Los Angeles is a grand American urban experiment. It brings emerging ideas into the mainstream, sometimes for better, and sometimes for worse. In the early 20th century, it seemed fanciful to build a metropolis in a region receiving limited seasonal rainfall. But L.A. adopted the ideas of the time at grand scales. It built pipelines over hundreds of miles of rugged terrain to import water from the Owens Valley (1913), Colorado River (1939) and Northern California (1972). In a quest for growth, L.A. has always adopted new ideas to keep ahead.
The myth of L.A. as a desert city persists, but belies local conditions. Los Angeles has always used local water supplies, often preferentially. The region has significant groundwater resources, and in the surrounding mountains, up to 40 inches of rain can fall annually, waiting to be captured. As early as the 1930s, L.A. communities began managing groundwater, limiting pumping and building large spreading basins to recharge runoff from storms. Today, L.A. captures and recharges 200,000 acre-feet annually on average, much more in wet years. Regional agencies also have built “purple pipe” infrastructure for water recycling, which helps recharge groundwater and irrigate landscapes. An additional 40,000–60,000 acre-feet of recycled water is recharged in local basins each year.
If L.A. is an urban laboratory for contemporary ideas, what can it tell us about the future of urban water management in California? Contrary to lore of a thirsty desert city, L.A. demonstrates some well-tested lessons for California’s continually growing cities.
Stormwater Is Already a Resource in California
L.A. County has operated a network of spreading basins for decades with the explicit purpose of groundwater recharge. In past decades, cheap imported water supplemented local stormwater runoff and infiltration.
In recent years, regional agencies have improved systems to capture more runoff and recharge recycled water. The largest annual volume of managed recharge in L.A. County was 630,000 acre-feet (2005–2006). Managed stormwater capture in L.A. was largely developed and funded as part of developing groundwater adjudications.
Throughout Southern California, too, the 2010 Metropolitan Water District Integrated Water Resources Plan reported an additional 400,000 acre-feet of active recharge in other southern counties. The challenge for future stormwater management is to combine centralized and distributed infrastructure to promote recharge and meet water quality regulations without increasing groundwater pollution.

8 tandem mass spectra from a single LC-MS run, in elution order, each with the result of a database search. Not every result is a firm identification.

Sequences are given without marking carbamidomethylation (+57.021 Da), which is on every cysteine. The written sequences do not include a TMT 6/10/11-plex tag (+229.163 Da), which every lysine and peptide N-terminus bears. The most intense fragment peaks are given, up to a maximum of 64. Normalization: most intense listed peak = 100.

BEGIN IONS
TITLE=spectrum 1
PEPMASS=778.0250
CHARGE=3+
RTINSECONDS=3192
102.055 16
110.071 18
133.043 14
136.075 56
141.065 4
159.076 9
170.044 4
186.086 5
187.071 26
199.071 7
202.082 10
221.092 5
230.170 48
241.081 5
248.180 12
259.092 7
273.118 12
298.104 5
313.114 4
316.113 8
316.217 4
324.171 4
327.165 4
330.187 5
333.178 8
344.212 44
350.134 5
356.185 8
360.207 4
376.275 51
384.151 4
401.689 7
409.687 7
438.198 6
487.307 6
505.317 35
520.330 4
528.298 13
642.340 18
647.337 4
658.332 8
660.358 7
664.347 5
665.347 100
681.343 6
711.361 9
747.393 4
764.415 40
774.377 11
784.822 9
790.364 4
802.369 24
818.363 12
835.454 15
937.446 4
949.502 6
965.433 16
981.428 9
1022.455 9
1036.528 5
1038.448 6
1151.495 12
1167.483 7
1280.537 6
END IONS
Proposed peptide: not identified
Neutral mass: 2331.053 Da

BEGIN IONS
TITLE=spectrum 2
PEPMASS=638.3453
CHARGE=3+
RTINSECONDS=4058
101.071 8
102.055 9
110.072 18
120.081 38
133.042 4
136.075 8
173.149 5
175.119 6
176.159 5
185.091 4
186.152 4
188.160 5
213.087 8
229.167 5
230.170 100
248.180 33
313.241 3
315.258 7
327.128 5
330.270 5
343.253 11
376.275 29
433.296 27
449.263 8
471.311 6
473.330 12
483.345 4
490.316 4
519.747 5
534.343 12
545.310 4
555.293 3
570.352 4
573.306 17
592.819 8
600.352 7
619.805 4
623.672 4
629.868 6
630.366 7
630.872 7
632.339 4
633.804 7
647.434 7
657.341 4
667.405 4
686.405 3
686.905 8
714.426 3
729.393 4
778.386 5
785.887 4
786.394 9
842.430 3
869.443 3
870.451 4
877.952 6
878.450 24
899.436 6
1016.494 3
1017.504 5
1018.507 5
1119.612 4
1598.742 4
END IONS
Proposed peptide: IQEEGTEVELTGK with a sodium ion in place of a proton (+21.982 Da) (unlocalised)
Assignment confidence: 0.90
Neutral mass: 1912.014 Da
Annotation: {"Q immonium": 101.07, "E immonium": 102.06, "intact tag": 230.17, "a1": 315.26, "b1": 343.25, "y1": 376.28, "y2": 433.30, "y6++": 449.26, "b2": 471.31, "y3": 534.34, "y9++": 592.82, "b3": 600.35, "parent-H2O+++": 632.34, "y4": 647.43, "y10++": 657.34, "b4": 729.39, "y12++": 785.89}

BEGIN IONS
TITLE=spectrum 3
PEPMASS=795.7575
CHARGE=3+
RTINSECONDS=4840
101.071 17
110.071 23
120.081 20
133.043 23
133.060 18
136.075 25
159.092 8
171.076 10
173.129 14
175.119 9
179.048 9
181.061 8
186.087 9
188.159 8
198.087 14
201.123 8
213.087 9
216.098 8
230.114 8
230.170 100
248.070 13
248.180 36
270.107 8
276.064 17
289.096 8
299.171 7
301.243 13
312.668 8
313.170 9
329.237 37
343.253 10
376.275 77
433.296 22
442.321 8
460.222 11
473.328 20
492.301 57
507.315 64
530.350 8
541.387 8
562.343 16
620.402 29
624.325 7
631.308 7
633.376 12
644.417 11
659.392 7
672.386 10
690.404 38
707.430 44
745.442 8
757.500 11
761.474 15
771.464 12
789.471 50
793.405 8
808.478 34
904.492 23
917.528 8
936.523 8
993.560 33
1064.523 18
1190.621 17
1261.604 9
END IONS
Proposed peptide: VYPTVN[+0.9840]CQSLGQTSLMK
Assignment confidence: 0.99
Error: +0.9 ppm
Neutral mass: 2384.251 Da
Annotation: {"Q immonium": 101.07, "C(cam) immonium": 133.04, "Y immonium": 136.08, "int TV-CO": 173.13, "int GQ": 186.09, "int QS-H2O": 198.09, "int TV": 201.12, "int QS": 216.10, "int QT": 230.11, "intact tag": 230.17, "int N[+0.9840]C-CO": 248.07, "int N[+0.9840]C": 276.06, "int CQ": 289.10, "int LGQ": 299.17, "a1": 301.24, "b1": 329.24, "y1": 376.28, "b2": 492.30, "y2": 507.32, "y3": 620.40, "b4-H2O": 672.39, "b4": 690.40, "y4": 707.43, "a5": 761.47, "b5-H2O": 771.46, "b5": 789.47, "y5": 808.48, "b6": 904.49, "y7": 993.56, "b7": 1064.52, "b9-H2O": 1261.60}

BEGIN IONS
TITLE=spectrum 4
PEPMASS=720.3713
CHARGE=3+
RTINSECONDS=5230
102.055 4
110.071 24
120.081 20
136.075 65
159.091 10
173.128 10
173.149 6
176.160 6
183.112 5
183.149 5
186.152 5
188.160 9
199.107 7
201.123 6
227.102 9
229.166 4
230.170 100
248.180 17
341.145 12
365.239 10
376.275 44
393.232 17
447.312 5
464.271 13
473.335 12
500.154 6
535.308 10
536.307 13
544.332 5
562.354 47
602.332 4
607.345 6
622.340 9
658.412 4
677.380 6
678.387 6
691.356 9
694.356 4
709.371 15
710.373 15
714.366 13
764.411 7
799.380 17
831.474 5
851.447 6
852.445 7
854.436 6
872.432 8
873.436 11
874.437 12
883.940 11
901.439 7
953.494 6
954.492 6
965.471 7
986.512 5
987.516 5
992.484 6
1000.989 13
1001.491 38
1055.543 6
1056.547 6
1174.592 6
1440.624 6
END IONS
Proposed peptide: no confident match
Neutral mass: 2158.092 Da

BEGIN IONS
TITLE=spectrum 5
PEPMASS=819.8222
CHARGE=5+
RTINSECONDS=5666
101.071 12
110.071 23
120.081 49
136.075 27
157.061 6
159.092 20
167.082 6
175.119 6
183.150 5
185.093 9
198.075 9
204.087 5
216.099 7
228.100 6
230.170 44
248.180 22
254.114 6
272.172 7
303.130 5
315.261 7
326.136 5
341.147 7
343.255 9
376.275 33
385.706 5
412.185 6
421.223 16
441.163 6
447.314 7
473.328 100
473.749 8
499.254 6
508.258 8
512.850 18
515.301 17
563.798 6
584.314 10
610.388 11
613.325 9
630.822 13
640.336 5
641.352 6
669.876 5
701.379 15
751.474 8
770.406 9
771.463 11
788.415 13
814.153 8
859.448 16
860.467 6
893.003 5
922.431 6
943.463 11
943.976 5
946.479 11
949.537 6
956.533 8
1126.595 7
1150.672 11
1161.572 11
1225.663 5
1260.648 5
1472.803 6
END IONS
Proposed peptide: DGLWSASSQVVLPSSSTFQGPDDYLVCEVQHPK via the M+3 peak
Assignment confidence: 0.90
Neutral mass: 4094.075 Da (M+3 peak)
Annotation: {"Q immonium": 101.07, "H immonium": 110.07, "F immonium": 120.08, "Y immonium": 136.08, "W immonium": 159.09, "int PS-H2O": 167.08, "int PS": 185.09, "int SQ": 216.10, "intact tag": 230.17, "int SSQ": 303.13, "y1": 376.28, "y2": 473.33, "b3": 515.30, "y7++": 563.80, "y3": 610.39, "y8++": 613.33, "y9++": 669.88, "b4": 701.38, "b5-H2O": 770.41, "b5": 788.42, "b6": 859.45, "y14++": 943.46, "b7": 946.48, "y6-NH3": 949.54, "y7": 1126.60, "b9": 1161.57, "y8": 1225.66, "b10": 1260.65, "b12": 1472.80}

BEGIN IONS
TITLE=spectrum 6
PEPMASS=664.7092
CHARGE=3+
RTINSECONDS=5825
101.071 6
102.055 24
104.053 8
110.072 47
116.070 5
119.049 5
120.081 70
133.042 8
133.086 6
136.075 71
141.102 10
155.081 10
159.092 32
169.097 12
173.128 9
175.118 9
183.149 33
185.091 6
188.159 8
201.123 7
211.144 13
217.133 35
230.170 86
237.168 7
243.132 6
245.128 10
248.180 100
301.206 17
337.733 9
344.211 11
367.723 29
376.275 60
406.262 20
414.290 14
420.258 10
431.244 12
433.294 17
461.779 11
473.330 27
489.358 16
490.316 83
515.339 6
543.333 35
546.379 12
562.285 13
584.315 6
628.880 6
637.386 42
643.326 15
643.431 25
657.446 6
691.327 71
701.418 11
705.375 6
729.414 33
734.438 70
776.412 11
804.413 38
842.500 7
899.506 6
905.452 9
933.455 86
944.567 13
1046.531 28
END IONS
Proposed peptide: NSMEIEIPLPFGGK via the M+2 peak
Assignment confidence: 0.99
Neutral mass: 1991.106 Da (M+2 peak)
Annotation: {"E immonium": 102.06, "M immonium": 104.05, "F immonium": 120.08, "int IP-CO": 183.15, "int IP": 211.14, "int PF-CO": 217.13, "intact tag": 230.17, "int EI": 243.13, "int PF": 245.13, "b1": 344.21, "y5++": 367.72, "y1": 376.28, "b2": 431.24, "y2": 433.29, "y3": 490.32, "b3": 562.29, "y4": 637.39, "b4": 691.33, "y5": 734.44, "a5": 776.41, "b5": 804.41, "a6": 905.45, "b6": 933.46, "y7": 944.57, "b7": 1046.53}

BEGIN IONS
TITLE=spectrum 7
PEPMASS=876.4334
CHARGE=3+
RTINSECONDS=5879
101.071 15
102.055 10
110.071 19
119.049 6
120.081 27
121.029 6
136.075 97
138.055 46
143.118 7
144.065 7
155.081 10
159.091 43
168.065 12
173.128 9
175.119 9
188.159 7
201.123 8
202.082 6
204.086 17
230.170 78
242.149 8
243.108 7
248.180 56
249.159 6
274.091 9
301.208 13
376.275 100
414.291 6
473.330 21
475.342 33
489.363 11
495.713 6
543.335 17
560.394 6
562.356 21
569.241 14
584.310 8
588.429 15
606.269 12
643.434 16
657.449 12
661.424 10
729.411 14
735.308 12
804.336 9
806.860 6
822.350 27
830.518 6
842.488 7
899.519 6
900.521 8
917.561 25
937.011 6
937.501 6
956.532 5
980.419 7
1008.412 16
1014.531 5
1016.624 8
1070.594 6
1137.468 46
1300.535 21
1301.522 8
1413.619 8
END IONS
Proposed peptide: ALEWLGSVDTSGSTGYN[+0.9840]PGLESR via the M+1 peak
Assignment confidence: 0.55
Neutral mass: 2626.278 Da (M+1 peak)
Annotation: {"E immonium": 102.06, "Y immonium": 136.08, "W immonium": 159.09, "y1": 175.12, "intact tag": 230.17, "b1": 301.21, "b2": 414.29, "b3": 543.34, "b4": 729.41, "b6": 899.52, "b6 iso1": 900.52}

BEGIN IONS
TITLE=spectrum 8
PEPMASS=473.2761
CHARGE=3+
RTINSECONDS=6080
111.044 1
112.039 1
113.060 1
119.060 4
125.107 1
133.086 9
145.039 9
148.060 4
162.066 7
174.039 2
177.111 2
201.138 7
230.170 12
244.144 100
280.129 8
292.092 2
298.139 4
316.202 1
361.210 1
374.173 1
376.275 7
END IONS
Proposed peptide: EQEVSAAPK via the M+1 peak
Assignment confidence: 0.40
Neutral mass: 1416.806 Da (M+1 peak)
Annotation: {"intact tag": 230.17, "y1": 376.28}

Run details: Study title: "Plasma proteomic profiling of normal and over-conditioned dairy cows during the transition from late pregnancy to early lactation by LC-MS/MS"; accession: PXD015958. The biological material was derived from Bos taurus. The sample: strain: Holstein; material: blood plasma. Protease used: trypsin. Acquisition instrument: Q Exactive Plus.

Technology Is Important, but Government Processes Are Critical
New water reuse technologies offer cheaper and more efficient options for water supply and wastewater management. These will be important. But in the end, agency interactions are critical to regional success.
Metropolitan areas often have complex and “polycentric” governance, with duties dispersed across many agencies. In mid-20th-century L.A., the myriad of public and private parties involved in L.A. groundwater basins had to work out collaborative governance structures. They created new entities that served as models for locally driven governance.
Today, the agencies in L.A. responsible for capturing stormwater to recharge groundwater basins are not the agencies that pump the groundwater for water supply. Costs and benefits of projects are mismatched. Multi-benefit projects are often impeded by the difficulties of assembling collaborations with complicated accounting. Some regional progress is underway. For instance, the city of Los Angeles, through its OneWater initiative, is moving toward better integration across water agencies.
The ‘Sticker Price’ of Water Is Misleading
Future projects must examine the long-term costs of alternative water sources when evaluating investments. In urban areas of California, the increasing costs of imported water will likely promote more use of local sources, including stormwater and water reuse.
Today, imported water looks and is cost-effective. But its costs in Southern California have steadily increased, making local alternatives equally attractive over the long term. With or without statewide infrastructure improvements, the increased costs of imported water to Southern California cities, along with desires for regional self-reliance, are driving local agencies to invest in local sources.
No Single Agency Has the Answer
Regional strategies for local water supply enhancement in L.A. necessarily involve many agencies. The regional water importer, Metropolitan Water District, is examining investments in large-scale recycled water from water treatment plants.
Local agencies such as the L.A. Department of Water and Power and the Water Replenishment District of Southern California are investing in ways to promote additional stormwater capture and better estimate natural recharge.
The L.A. County Department of Public Works led a detailed analysis of opportunities to re-operate regional flood control infrastructure and retrofit urban landscapes, with the goal of maximizing stormwater capture and infiltration. Ultimately, the agencies will have to configure collaborative projects that align funding streams with desired regional outcomes.
As a city at the edge, or a canary in the coal mine, Los Angeles provides rich case studies for understanding the future of urban water management in the West.
This story first appeared on California Water Blog, published by the University of California, Davis Center for Watershed Sciences.
The views expressed in this article belong to the author and do not necessarily reflect the editorial policy of Water Deeply.